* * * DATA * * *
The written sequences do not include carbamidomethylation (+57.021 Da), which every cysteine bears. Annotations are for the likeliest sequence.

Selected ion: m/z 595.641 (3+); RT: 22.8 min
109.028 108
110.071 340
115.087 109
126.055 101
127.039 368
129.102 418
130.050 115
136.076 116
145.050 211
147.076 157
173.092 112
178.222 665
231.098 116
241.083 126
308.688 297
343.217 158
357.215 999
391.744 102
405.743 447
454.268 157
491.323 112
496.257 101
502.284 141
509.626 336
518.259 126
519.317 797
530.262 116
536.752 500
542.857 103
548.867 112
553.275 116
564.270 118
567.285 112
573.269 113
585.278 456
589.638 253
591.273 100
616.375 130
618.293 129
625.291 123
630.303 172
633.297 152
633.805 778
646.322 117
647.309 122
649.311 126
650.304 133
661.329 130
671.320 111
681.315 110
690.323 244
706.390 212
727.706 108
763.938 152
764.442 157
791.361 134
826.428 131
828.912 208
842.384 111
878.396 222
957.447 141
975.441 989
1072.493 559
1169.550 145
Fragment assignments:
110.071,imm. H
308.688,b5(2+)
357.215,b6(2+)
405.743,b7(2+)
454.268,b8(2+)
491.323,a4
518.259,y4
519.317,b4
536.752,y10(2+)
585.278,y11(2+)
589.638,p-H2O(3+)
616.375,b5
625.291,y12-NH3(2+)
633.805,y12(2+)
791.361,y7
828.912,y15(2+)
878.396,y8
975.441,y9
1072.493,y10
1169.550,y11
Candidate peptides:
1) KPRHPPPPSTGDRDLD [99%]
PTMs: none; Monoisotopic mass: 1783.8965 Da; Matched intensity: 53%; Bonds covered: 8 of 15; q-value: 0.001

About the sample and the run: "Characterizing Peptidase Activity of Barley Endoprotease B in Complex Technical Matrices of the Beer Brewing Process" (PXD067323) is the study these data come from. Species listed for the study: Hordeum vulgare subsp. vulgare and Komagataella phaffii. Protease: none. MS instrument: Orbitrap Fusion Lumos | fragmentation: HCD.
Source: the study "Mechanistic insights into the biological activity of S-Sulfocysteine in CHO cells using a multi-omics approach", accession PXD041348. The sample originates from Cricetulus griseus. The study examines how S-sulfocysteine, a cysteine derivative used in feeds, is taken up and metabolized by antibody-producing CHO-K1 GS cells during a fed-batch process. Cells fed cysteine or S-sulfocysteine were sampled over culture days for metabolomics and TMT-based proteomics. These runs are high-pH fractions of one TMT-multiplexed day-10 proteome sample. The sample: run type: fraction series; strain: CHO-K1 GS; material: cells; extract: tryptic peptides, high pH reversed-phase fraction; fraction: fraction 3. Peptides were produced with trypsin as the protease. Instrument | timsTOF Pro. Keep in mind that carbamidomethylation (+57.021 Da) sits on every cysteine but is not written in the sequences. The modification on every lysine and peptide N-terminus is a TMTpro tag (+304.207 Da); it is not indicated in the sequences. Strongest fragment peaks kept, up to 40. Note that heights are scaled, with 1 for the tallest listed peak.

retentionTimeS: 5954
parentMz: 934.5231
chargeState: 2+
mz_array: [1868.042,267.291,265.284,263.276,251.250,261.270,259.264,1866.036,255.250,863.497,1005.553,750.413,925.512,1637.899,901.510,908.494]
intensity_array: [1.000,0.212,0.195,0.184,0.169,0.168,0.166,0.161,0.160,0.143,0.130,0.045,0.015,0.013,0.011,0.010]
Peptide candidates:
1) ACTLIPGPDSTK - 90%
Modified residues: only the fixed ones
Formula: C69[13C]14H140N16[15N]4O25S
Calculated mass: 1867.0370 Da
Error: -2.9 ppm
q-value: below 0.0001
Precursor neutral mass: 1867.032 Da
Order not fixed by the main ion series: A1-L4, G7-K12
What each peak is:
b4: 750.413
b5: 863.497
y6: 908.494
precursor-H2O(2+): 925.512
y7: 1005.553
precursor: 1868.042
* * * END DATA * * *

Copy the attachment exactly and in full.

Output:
The written sequences do not include carbamidomethylation (+57.021 Da), which every cysteine bears. Annotations are for the likeliest sequence.

Selected ion: m/z 595.641 (3+); RT: 22.8 min
109.028 108
110.071 340
115.087 109
126.055 101
127.039 368
129.102 418
130.050 115
136.076 116
145.050 211
147.076 157
173.092 112
178.222 665
231.098 116
241.083 126
308.688 297
343.217 158
357.215 999
391.744 102
405.743 447
454.268 157
491.323 112
496.257 101
502.284 141
509.626 336
518.259 126
519.317 797
530.262 116
536.752 500
542.857 103
548.867 112
553.275 116
564.270 118
567.285 112
573.269 113
585.278 456
589.638 253
591.273 100
616.375 130
618.293 129
625.291 123
630.303 172
633.297 152
633.805 778
646.322 117
647.309 122
649.311 126
650.304 133
661.329 130
671.320 111
681.315 110
690.323 244
706.390 212
727.706 108
763.938 152
764.442 157
791.361 134
826.428 131
828.912 208
842.384 111
878.396 222
957.447 141
975.441 989
1072.493 559
1169.550 145
Fragment assignments:
110.071,imm. H
308.688,b5(2+)
357.215,b6(2+)
405.743,b7(2+)
454.268,b8(2+)
491.323,a4
518.259,y4
519.317,b4
536.752,y10(2+)
585.278,y11(2+)
589.638,p-H2O(3+)
616.375,b5
625.291,y12-NH3(2+)
633.805,y12(2+)
791.361,y7
828.912,y15(2+)
878.396,y8
975.441,y9
1072.493,y10
1169.550,y11
Candidate peptides:
1) KPRHPPPPSTGDRDLD [99%]
PTMs: none; Monoisotopic mass: 1783.8965 Da; Matched intensity: 53%; Bonds covered: 8 of 15; q-value: 0.001

About the sample and the run: "Characterizing Peptidase Activity of Barley Endoprotease B in Complex Technical Matrices of the Beer Brewing Process" (PXD067323) is the study these data come from. Species listed for the study: Hordeum vulgare subsp. vulgare and Komagataella phaffii. Protease: none. MS instrument: Orbitrap Fusion Lumos | fragmentation: HCD.
Source: the study "Mechanistic insights into the biological activity of S-Sulfocysteine in CHO cells using a multi-omics approach", accession PXD041348. The sample originates from Cricetulus griseus. The study examines how S-sulfocysteine, a cysteine derivative used in feeds, is taken up and metabolized by antibody-producing CHO-K1 GS cells during a fed-batch process. Cells fed cysteine or S-sulfocysteine were sampled over culture days for metabolomics and TMT-based proteomics. These runs are high-pH fractions of one TMT-multiplexed day-10 proteome sample. The sample: run type: fraction series; strain: CHO-K1 GS; material: cells; extract: tryptic peptides, high pH reversed-phase fraction; fraction: fraction 3. Peptides were produced with trypsin as the protease. Instrument | timsTOF Pro. Keep in mind that carbamidomethylation (+57.021 Da) sits on every cysteine but is not written in the sequences. The modification on every lysine and peptide N-terminus is a TMTpro tag (+304.207 Da); it is not indicated in the sequences. Strongest fragment peaks kept, up to 40. Note that heights are scaled, with 1 for the tallest listed peak.

retentionTimeS: 5954
parentMz: 934.5231
chargeState: 2+
mz_array: [1868.042,267.291,265.284,263.276,251.250,261.270,259.264,1866.036,255.250,863.497,1005.553,750.413,925.512,1637.899,901.510,908.494]
intensity_array: [1.000,0.212,0.195,0.184,0.169,0.168,0.166,0.161,0.160,0.143,0.130,0.045,0.015,0.013,0.011,0.010]
Peptide candidates:
1) ACTLIPGPDSTK - 90%
Modified residues: only the fixed ones
Formula: C69[13C]14H140N16[15N]4O25S
Calculated mass: 1867.0370 Da
Error: -2.9 ppm
q-value: below 0.0001
Precursor neutral mass: 1867.032 Da
Order not fixed by the main ion series: A1-L4, G7-K12
What each peak is:
b4: 750.413
b5: 863.497
y6: 908.494
precursor-H2O(2+): 925.512
y7: 1005.553
precursor: 1868.042